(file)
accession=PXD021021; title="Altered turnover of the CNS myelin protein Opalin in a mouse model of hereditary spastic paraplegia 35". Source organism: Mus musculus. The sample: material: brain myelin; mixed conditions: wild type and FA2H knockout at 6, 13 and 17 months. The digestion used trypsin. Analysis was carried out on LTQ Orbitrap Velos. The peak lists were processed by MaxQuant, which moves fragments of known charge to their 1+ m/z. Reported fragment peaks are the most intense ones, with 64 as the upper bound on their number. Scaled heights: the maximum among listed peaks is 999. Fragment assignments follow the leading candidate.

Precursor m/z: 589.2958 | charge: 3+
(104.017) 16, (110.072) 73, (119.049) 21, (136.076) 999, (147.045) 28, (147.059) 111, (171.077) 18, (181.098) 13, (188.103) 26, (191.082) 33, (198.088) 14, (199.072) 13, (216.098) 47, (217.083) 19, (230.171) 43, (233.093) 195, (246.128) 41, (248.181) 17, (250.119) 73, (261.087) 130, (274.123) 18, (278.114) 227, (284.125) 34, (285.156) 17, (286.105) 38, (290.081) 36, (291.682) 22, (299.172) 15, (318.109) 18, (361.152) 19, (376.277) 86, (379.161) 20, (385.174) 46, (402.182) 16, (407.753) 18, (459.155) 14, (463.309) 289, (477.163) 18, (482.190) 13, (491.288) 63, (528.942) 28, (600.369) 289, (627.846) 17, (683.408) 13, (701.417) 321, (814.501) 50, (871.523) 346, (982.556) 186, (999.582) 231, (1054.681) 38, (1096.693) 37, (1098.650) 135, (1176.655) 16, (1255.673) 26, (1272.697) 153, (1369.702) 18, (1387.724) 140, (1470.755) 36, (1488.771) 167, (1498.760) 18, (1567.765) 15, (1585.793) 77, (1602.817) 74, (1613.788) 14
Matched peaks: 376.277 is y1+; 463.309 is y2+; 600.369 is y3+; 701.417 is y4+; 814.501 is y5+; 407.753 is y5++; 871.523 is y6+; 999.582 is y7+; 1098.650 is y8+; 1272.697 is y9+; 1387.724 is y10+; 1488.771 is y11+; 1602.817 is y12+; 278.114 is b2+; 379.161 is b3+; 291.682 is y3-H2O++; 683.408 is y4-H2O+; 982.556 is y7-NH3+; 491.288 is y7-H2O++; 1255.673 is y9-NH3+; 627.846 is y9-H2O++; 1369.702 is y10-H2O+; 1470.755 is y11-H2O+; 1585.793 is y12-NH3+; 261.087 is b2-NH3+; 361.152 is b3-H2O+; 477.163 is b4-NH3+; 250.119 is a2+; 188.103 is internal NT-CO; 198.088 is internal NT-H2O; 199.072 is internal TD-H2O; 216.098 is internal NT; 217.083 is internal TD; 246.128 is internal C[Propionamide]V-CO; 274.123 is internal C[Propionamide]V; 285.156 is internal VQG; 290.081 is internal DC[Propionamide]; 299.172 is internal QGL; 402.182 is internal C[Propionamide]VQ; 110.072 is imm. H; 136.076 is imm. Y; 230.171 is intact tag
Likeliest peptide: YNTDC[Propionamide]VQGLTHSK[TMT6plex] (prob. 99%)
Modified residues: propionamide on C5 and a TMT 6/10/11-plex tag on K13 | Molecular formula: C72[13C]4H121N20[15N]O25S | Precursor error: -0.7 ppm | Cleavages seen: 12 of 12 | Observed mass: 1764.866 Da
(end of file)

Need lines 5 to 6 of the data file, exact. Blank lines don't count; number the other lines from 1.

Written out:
Likeliest peptide: YNTDC[Propionamide]VQGLTHSK[TMT6plex] (prob. 99%)
Modified residues: propionamide on C5 and a TMT 6/10/11-plex tag on K13 | Molecular formula: C72[13C]4H121N20[15N]O25S | Precursor error: -0.7 ppm | Cleavages seen: 12 of 12 | Observed mass: 1764.866 Da